A big problem is that, even though men are as much carriers of the virus as women, unless a man has low-risk HPV and develops warts, it is largely undetectable. And even with low-risk, depending on one’s immune system, it make take a while (3 months to a year, to many years) to show up, or may never even show up at all. And with high-risk HPV, there are no real detectable symptoms in men and so it is often passed to women by partners who have no idea they are carrying the virus. Men and women both need to be educated about HPV, WHAT it is, the different types, WHAT it does, and how to protect yourself . . . .


>REGULAR PAPS!! This is true for all ages of women. While HPV is especially prevalent in those aged 20-30, women over 60 count for 1 in 4 cases of HPV. Catching even the high-risk types of HPV early can mean little to no trauma over what could, if left unchecked, lead to cancer and/or the inability to have children.

> STOP SMOKING! We all know it kills ya anyway but cigarettes are especially detrimental to women’s bodies. Carcinogens in tobacco smoke accelerate the growth of abnormal HPV infected cells.

> GOOD NUTRITION. Lots of anti-oxidents and foods full of beta carotene: fruits, fruit juices, green leafy vegetables, and orange and red veggies.

> HEALTHY IMMUNE SYSTEM. Keep your immune system up by maintaining a generally healthy lifestyle. I know this sounds like old hat and no fun but simple things like sleeping enough, making sure to move your body (exercise, walking, biking, dancing, yoga), saunas/sweats to purge toxins, staying away from craploads of the white death (you know I mean sugar-and take it from me, baker extraordinaire, I know how evil and yes, addictive, the stuff is) and immune system suppressants (drugs . . . alcohol . . . All the good stuff). . HPV will often wait until your immune system is compromised to show itself. Mine didn’t appear for a year after consistently sleeping with someone carrying the virus.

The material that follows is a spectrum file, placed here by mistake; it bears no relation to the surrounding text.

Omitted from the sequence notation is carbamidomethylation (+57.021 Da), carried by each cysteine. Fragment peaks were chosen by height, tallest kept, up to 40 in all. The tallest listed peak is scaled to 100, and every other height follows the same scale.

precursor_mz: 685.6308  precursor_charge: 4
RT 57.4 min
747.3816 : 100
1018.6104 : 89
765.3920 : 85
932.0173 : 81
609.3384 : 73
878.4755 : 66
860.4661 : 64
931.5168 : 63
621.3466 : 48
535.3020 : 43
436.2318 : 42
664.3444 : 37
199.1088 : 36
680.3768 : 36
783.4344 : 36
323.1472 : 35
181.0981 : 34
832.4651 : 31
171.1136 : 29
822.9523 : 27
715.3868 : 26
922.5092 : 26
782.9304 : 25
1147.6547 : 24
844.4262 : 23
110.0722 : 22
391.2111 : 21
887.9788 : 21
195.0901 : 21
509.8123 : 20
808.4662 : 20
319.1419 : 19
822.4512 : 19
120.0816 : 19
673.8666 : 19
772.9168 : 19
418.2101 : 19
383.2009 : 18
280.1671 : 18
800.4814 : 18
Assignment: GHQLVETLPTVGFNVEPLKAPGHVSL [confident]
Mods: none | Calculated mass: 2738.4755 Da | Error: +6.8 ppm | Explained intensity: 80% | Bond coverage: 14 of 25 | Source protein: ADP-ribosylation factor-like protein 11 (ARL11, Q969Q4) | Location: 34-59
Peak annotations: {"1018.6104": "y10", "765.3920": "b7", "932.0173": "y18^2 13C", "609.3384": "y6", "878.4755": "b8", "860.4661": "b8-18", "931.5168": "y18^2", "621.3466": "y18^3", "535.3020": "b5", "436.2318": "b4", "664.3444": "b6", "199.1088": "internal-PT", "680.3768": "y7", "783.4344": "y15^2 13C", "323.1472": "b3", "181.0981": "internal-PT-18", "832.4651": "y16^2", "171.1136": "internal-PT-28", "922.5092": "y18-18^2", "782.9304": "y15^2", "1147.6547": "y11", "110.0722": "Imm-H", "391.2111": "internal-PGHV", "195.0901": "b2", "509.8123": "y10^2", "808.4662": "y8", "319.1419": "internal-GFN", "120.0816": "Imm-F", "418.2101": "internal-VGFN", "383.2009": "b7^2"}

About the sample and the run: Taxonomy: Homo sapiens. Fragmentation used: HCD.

THE GOOD NEWS?? A vaccine seems to be on the way. Research is being done on a vaccine that targets HPV types 16 and 18, the two most associated with cervical cancer. There is also a new test for women that uses DNA samples within the cervix to test for HPV infection. An all-around vaccine would be tricky as there are so many strains and so many people already infected, but curbing the spread of HPV and the contraction of some of the strains even if you are already infected seems damn SuWeeeet to me.


The state of California actually has a snazzy thing called “Family Pact” for low-income ovary bearers to get free reproductive healthcare through the state. Many clinics can give you information on it and help you gain access to this fabulous resource.

On top of that, here’s some clinics that do sliding scale or FREE gyno exams…

Women’s Choice Clinic does sliding scale paps and will also help you apply for Family Pact if you qulaify. Ph: (510) 836-5676, 510 14th St. Suite 3, Oakland.

Planned Parenthood does sliding scale as well (but still not cheap enough for a lot of us) and accepts Family Pact. Ph:1-800-967-7526, 482 W. MacArthur and 210 Eastmont Town Center, Foothill and 73rd- both in Oakland.

Women’s Community Clinic in San Francisco does FREE paps, prego tests, STD testing y todo. They accept drop-ins but appts. are reccommended. Ph: (415) 339-8709, 2166 Hayes St., Suite 104.